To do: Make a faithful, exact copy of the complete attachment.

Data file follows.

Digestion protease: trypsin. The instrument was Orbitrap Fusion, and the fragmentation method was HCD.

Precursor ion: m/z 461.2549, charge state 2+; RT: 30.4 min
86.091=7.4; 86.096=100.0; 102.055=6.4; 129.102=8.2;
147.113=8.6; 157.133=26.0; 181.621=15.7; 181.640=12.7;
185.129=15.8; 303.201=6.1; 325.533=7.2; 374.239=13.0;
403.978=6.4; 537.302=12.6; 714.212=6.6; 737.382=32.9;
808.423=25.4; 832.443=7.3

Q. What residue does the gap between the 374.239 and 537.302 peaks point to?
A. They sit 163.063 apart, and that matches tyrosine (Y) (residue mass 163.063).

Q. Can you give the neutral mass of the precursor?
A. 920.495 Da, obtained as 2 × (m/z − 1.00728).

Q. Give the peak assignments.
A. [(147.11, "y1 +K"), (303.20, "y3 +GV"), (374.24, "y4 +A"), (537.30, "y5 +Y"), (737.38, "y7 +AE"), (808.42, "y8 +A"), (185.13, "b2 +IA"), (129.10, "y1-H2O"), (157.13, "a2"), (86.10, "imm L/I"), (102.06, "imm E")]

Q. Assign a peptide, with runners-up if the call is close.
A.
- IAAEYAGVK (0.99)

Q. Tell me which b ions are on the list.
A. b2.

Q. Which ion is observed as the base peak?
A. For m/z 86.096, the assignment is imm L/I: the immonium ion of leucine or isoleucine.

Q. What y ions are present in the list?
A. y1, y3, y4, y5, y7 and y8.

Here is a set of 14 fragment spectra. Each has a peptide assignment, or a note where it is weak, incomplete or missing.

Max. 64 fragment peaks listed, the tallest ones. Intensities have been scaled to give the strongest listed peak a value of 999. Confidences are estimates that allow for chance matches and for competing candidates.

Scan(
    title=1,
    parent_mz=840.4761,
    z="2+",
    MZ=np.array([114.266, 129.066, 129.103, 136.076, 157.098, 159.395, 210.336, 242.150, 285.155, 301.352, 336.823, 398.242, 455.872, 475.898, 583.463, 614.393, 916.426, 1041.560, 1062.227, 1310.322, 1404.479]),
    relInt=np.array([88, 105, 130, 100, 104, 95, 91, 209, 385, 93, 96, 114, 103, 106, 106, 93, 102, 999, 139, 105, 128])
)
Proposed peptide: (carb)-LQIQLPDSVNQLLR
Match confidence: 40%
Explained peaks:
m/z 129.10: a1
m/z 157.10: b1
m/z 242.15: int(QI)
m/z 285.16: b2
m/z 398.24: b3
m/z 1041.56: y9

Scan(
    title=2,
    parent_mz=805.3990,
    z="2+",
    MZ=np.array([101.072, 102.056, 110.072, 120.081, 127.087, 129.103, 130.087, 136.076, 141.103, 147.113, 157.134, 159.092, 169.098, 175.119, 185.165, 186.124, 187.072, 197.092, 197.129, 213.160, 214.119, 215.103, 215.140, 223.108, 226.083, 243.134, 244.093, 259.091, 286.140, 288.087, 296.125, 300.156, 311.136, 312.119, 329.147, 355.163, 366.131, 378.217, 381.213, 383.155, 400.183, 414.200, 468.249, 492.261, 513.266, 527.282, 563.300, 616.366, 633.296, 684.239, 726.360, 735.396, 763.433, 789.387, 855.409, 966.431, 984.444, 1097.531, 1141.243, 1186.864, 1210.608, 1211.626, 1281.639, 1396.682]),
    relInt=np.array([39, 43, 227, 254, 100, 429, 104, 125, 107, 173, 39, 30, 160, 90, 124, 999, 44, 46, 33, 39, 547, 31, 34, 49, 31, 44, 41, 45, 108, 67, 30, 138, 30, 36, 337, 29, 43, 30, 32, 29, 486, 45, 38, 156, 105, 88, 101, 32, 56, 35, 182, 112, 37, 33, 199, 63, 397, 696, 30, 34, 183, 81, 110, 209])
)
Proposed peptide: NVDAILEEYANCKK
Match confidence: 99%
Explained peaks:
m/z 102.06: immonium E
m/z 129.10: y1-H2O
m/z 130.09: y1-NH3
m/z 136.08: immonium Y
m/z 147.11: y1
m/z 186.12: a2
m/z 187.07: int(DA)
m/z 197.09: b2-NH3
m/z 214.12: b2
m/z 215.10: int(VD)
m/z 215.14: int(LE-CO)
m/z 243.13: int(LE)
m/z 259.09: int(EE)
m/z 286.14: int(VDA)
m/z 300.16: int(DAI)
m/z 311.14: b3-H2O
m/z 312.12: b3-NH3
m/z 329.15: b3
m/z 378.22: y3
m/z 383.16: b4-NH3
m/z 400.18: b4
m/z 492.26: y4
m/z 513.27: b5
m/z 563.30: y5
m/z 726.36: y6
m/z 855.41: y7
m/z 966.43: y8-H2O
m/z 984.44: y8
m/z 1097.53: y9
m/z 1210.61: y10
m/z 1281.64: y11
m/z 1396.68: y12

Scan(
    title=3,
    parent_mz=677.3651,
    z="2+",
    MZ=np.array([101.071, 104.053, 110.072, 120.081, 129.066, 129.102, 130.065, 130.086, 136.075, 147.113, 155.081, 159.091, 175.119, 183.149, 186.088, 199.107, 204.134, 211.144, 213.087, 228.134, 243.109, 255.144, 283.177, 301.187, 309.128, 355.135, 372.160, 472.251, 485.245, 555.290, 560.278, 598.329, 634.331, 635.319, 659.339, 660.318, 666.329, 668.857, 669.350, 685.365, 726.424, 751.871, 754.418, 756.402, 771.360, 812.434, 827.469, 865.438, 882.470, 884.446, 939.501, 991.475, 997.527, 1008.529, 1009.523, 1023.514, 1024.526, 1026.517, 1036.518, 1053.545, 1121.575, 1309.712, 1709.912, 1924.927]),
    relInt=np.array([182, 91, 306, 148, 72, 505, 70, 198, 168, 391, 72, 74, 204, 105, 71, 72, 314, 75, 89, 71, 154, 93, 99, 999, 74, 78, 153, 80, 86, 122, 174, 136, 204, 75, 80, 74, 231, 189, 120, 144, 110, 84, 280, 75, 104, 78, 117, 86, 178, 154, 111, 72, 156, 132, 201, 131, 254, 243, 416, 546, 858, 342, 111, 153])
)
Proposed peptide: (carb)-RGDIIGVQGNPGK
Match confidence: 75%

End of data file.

Digestion protease: trypsin. The instrument was Orbitrap Fusion, and the fragmentation method was HCD.

Precursor ion: m/z 461.2549, charge state 2+; RT: 30.4 min
86.091=7.4; 86.096=100.0; 102.055=6.4; 129.102=8.2;
147.113=8.6; 157.133=26.0; 181.621=15.7; 181.640=12.7;
185.129=15.8; 303.201=6.1; 325.533=7.2; 374.239=13.0;
403.978=6.4; 537.302=12.6; 714.212=6.6; 737.382=32.9;
808.423=25.4; 832.443=7.3

Q. What residue does the gap between the 374.239 and 537.302 peaks point to?
A. They sit 163.063 apart, and that matches tyrosine (Y) (residue mass 163.063).

Q. Can you give the neutral mass of the precursor?
A. 920.495 Da, obtained as 2 × (m/z − 1.00728).

Q. Give the peak assignments.
A. [(147.11, "y1 +K"), (303.20, "y3 +GV"), (374.24, "y4 +A"), (537.30, "y5 +Y"), (737.38, "y7 +AE"), (808.42, "y8 +A"), (185.13, "b2 +IA"), (129.10, "y1-H2O"), (157.13, "a2"), (86.10, "imm L/I"), (102.06, "imm E")]

Q. Assign a peptide, with runners-up if the call is close.
A.
- IAAEYAGVK (0.99)

Q. Tell me which b ions are on the list.
A. b2.

Q. Which ion is observed as the base peak?
A. For m/z 86.096, the assignment is imm L/I: the immonium ion of leucine or isoleucine.

Q. What y ions are present in the list?
A. y1, y3, y4, y5, y7 and y8.

Here is a set of 14 fragment spectra. Each has a peptide assignment, or a note where it is weak, incomplete or missing.

Max. 64 fragment peaks listed, the tallest ones. Intensities have been scaled to give the strongest listed peak a value of 999. Confidences are estimates that allow for chance matches and for competing candidates.

Scan(
    title=1,
    parent_mz=840.4761,
    z="2+",
    MZ=np.array([114.266, 129.066, 129.103, 136.076, 157.098, 159.395, 210.336, 242.150, 285.155, 301.352, 336.823, 398.242, 455.872, 475.898, 583.463, 614.393, 916.426, 1041.560, 1062.227, 1310.322, 1404.479]),
    relInt=np.array([88, 105, 130, 100, 104, 95, 91, 209, 385, 93, 96, 114, 103, 106, 106, 93, 102, 999, 139, 105, 128])
)
Proposed peptide: (carb)-LQIQLPDSVNQLLR
Match confidence: 40%
Explained peaks:
m/z 129.10: a1
m/z 157.10: b1
m/z 242.15: int(QI)
m/z 285.16: b2
m/z 398.24: b3
m/z 1041.56: y9

Scan(
    title=2,
    parent_mz=805.3990,
    z="2+",
    MZ=np.array([101.072, 102.056, 110.072, 120.081, 127.087, 129.103, 130.087, 136.076, 141.103, 147.113, 157.134, 159.092, 169.098, 175.119, 185.165, 186.124, 187.072, 197.092, 197.129, 213.160, 214.119, 215.103, 215.140, 223.108, 226.083, 243.134, 244.093, 259.091, 286.140, 288.087, 296.125, 300.156, 311.136, 312.119, 329.147, 355.163, 366.131, 378.217, 381.213, 383.155, 400.183, 414.200, 468.249, 492.261, 513.266, 527.282, 563.300, 616.366, 633.296, 684.239, 726.360, 735.396, 763.433, 789.387, 855.409, 966.431, 984.444, 1097.531, 1141.243, 1186.864, 1210.608, 1211.626, 1281.639, 1396.682]),
    relInt=np.array([39, 43, 227, 254, 100, 429, 104, 125, 107, 173, 39, 30, 160, 90, 124, 999, 44, 46, 33, 39, 547, 31, 34, 49, 31, 44, 41, 45, 108, 67, 30, 138, 30, 36, 337, 29, 43, 30, 32, 29, 486, 45, 38, 156, 105, 88, 101, 32, 56, 35, 182, 112, 37, 33, 199, 63, 397, 696, 30, 34, 183, 81, 110, 209])
)
Proposed peptide: NVDAILEEYANCKK
Match confidence: 99%
Explained peaks:
m/z 102.06: immonium E
m/z 129.10: y1-H2O
m/z 130.09: y1-NH3
m/z 136.08: immonium Y
m/z 147.11: y1
m/z 186.12: a2
m/z 187.07: int(DA)
m/z 197.09: b2-NH3
m/z 214.12: b2
m/z 215.10: int(VD)
m/z 215.14: int(LE-CO)
m/z 243.13: int(LE)
m/z 259.09: int(EE)
m/z 286.14: int(VDA)
m/z 300.16: int(DAI)
m/z 311.14: b3-H2O
m/z 312.12: b3-NH3
m/z 329.15: b3
m/z 378.22: y3
m/z 383.16: b4-NH3
m/z 400.18: b4
m/z 492.26: y4
m/z 513.27: b5
m/z 563.30: y5
m/z 726.36: y6
m/z 855.41: y7
m/z 966.43: y8-H2O
m/z 984.44: y8
m/z 1097.53: y9
m/z 1210.61: y10
m/z 1281.64: y11
m/z 1396.68: y12

Scan(
    title=3,
    parent_mz=677.3651,
    z="2+",
    MZ=np.array([101.071, 104.053, 110.072, 120.081, 129.066, 129.102, 130.065, 130.086, 136.075, 147.113, 155.081, 159.091, 175.119, 183.149, 186.088, 199.107, 204.134, 211.144, 213.087, 228.134, 243.109, 255.144, 283.177, 301.187, 309.128, 355.135, 372.160, 472.251, 485.245, 555.290, 560.278, 598.329, 634.331, 635.319, 659.339, 660.318, 666.329, 668.857, 669.350, 685.365, 726.424, 751.871, 754.418, 756.402, 771.360, 812.434, 827.469, 865.438, 882.470, 884.446, 939.501, 991.475, 997.527, 1008.529, 1009.523, 1023.514, 1024.526, 1026.517, 1036.518, 1053.545, 1121.575, 1309.712, 1709.912, 1924.927]),
    relInt=np.array([182, 91, 306, 148, 72, 505, 70, 198, 168, 391, 72, 74, 204, 105, 71, 72, 314, 75, 89, 71, 154, 93, 99, 999, 74, 78, 153, 80, 86, 122, 174, 136, 204, 75, 80, 74, 231, 189, 120, 144, 110, 84, 280, 75, 104, 78, 117, 86, 178, 154, 111, 72, 156, 132, 201, 131, 254, 243, 416, 546, 858, 342, 111, 153])
)
Proposed peptide: (carb)-RGDIIGVQGNPGK
Match confidence: 75%